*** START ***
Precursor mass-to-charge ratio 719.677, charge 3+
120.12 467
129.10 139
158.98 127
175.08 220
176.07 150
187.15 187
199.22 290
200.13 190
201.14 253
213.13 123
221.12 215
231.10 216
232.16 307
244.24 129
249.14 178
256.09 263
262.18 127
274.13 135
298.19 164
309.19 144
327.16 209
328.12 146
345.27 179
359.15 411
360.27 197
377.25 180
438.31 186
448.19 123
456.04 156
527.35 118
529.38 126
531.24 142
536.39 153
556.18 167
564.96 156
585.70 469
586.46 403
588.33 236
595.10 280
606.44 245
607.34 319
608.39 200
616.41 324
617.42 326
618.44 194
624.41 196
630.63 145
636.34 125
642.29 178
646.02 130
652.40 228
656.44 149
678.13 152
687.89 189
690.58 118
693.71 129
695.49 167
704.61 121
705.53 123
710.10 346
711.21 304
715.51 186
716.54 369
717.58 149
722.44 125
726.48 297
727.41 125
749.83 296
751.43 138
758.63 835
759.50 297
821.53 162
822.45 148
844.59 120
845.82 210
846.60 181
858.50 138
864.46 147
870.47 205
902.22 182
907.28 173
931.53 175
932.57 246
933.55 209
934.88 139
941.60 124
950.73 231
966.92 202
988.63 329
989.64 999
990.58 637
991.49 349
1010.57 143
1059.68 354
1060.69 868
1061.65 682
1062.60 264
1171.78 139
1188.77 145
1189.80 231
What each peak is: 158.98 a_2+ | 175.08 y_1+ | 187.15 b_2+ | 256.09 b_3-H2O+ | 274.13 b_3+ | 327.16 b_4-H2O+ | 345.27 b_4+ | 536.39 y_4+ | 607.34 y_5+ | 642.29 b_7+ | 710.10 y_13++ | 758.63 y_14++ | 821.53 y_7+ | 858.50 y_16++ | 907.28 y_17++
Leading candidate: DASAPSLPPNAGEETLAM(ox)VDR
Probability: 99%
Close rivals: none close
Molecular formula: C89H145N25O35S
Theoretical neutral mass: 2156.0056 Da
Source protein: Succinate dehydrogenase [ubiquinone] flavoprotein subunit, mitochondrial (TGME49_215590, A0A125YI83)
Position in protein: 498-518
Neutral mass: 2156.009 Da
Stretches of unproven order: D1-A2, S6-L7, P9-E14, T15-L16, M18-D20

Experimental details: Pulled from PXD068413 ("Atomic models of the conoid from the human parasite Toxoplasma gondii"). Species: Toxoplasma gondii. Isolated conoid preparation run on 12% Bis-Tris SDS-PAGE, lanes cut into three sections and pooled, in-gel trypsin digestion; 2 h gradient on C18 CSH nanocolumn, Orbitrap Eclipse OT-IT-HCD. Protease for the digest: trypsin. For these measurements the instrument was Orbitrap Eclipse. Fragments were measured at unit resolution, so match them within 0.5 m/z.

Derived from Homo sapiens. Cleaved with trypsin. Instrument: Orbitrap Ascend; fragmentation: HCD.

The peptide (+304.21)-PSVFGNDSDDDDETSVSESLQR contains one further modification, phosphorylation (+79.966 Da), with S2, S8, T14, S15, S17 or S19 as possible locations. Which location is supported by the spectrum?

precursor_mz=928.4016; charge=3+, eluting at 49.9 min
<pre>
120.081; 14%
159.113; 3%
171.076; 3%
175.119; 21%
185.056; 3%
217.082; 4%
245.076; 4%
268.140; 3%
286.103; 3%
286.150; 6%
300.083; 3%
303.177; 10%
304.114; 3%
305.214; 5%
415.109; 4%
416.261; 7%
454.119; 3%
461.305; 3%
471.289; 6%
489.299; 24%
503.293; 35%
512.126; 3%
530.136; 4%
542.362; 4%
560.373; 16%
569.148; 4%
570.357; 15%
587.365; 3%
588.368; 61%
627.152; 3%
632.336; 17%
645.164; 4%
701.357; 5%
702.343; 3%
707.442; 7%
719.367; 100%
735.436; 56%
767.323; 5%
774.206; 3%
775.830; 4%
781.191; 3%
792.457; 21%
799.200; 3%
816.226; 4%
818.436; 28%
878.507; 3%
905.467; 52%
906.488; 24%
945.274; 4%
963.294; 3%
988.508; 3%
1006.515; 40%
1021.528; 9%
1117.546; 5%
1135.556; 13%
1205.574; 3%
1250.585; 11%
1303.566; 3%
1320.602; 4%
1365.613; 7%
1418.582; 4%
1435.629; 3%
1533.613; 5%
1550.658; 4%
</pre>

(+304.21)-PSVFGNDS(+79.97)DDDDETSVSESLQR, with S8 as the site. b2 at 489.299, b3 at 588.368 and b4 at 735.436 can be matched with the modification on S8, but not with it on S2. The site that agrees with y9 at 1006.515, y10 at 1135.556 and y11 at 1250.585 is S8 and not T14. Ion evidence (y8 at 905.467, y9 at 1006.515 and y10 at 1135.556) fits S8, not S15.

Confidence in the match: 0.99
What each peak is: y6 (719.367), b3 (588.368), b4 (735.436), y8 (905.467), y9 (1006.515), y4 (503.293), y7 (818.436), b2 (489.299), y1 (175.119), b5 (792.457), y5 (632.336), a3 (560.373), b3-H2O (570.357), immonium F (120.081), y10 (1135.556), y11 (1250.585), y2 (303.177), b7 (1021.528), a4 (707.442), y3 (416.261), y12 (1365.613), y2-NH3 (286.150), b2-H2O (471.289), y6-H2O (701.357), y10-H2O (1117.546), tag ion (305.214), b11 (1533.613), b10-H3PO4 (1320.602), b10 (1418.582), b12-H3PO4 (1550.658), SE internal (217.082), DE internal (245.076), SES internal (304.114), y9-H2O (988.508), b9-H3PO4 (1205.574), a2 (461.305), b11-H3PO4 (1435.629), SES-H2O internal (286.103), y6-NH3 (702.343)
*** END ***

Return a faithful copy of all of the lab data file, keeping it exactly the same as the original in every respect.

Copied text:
Precursor mass-to-charge ratio 719.677, charge 3+
120.12 467
129.10 139
158.98 127
175.08 220
176.07 150
187.15 187
199.22 290
200.13 190
201.14 253
213.13 123
221.12 215
231.10 216
232.16 307
244.24 129
249.14 178
256.09 263
262.18 127
274.13 135
298.19 164
309.19 144
327.16 209
328.12 146
345.27 179
359.15 411
360.27 197
377.25 180
438.31 186
448.19 123
456.04 156
527.35 118
529.38 126
531.24 142
536.39 153
556.18 167
564.96 156
585.70 469
586.46 403
588.33 236
595.10 280
606.44 245
607.34 319
608.39 200
616.41 324
617.42 326
618.44 194
624.41 196
630.63 145
636.34 125
642.29 178
646.02 130
652.40 228
656.44 149
678.13 152
687.89 189
690.58 118
693.71 129
695.49 167
704.61 121
705.53 123
710.10 346
711.21 304
715.51 186
716.54 369
717.58 149
722.44 125
726.48 297
727.41 125
749.83 296
751.43 138
758.63 835
759.50 297
821.53 162
822.45 148
844.59 120
845.82 210
846.60 181
858.50 138
864.46 147
870.47 205
902.22 182
907.28 173
931.53 175
932.57 246
933.55 209
934.88 139
941.60 124
950.73 231
966.92 202
988.63 329
989.64 999
990.58 637
991.49 349
1010.57 143
1059.68 354
1060.69 868
1061.65 682
1062.60 264
1171.78 139
1188.77 145
1189.80 231
What each peak is: 158.98 a_2+ | 175.08 y_1+ | 187.15 b_2+ | 256.09 b_3-H2O+ | 274.13 b_3+ | 327.16 b_4-H2O+ | 345.27 b_4+ | 536.39 y_4+ | 607.34 y_5+ | 642.29 b_7+ | 710.10 y_13++ | 758.63 y_14++ | 821.53 y_7+ | 858.50 y_16++ | 907.28 y_17++
Leading candidate: DASAPSLPPNAGEETLAM(ox)VDR
Probability: 99%
Close rivals: none close
Molecular formula: C89H145N25O35S
Theoretical neutral mass: 2156.0056 Da
Source protein: Succinate dehydrogenase [ubiquinone] flavoprotein subunit, mitochondrial (TGME49_215590, A0A125YI83)
Position in protein: 498-518
Neutral mass: 2156.009 Da
Stretches of unproven order: D1-A2, S6-L7, P9-E14, T15-L16, M18-D20

Experimental details: Pulled from PXD068413 ("Atomic models of the conoid from the human parasite Toxoplasma gondii"). Species: Toxoplasma gondii. Isolated conoid preparation run on 12% Bis-Tris SDS-PAGE, lanes cut into three sections and pooled, in-gel trypsin digestion; 2 h gradient on C18 CSH nanocolumn, Orbitrap Eclipse OT-IT-HCD. Protease for the digest: trypsin. For these measurements the instrument was Orbitrap Eclipse. Fragments were measured at unit resolution, so match them within 0.5 m/z.

Derived from Homo sapiens. Cleaved with trypsin. Instrument: Orbitrap Ascend; fragmentation: HCD.

The peptide (+304.21)-PSVFGNDSDDDDETSVSESLQR contains one further modification, phosphorylation (+79.966 Da), with S2, S8, T14, S15, S17 or S19 as possible locations. Which location is supported by the spectrum?

precursor_mz=928.4016; charge=3+, eluting at 49.9 min
<pre>
120.081; 14%
159.113; 3%
171.076; 3%
175.119; 21%
185.056; 3%
217.082; 4%
245.076; 4%
268.140; 3%
286.103; 3%
286.150; 6%
300.083; 3%
303.177; 10%
304.114; 3%
305.214; 5%
415.109; 4%
416.261; 7%
454.119; 3%
461.305; 3%
471.289; 6%
489.299; 24%
503.293; 35%
512.126; 3%
530.136; 4%
542.362; 4%
560.373; 16%
569.148; 4%
570.357; 15%
587.365; 3%
588.368; 61%
627.152; 3%
632.336; 17%
645.164; 4%
701.357; 5%
702.343; 3%
707.442; 7%
719.367; 100%
735.436; 56%
767.323; 5%
774.206; 3%
775.830; 4%
781.191; 3%
792.457; 21%
799.200; 3%
816.226; 4%
818.436; 28%
878.507; 3%
905.467; 52%
906.488; 24%
945.274; 4%
963.294; 3%
988.508; 3%
1006.515; 40%
1021.528; 9%
1117.546; 5%
1135.556; 13%
1205.574; 3%
1250.585; 11%
1303.566; 3%
1320.602; 4%
1365.613; 7%
1418.582; 4%
1435.629; 3%
1533.613; 5%
1550.658; 4%
</pre>

(+304.21)-PSVFGNDS(+79.97)DDDDETSVSESLQR, with S8 as the site. b2 at 489.299, b3 at 588.368 and b4 at 735.436 can be matched with the modification on S8, but not with it on S2. The site that agrees with y9 at 1006.515, y10 at 1135.556 and y11 at 1250.585 is S8 and not T14. Ion evidence (y8 at 905.467, y9 at 1006.515 and y10 at 1135.556) fits S8, not S15.

Confidence in the match: 0.99
What each peak is: y6 (719.367), b3 (588.368), b4 (735.436), y8 (905.467), y9 (1006.515), y4 (503.293), y7 (818.436), b2 (489.299), y1 (175.119), b5 (792.457), y5 (632.336), a3 (560.373), b3-H2O (570.357), immonium F (120.081), y10 (1135.556), y11 (1250.585), y2 (303.177), b7 (1021.528), a4 (707.442), y3 (416.261), y12 (1365.613), y2-NH3 (286.150), b2-H2O (471.289), y6-H2O (701.357), y10-H2O (1117.546), tag ion (305.214), b11 (1533.613), b10-H3PO4 (1320.602), b10 (1418.582), b12-H3PO4 (1550.658), SE internal (217.082), DE internal (245.076), SES internal (304.114), y9-H2O (988.508), b9-H3PO4 (1205.574), a2 (461.305), b11-H3PO4 (1435.629), SES-H2O internal (286.103), y6-NH3 (702.343)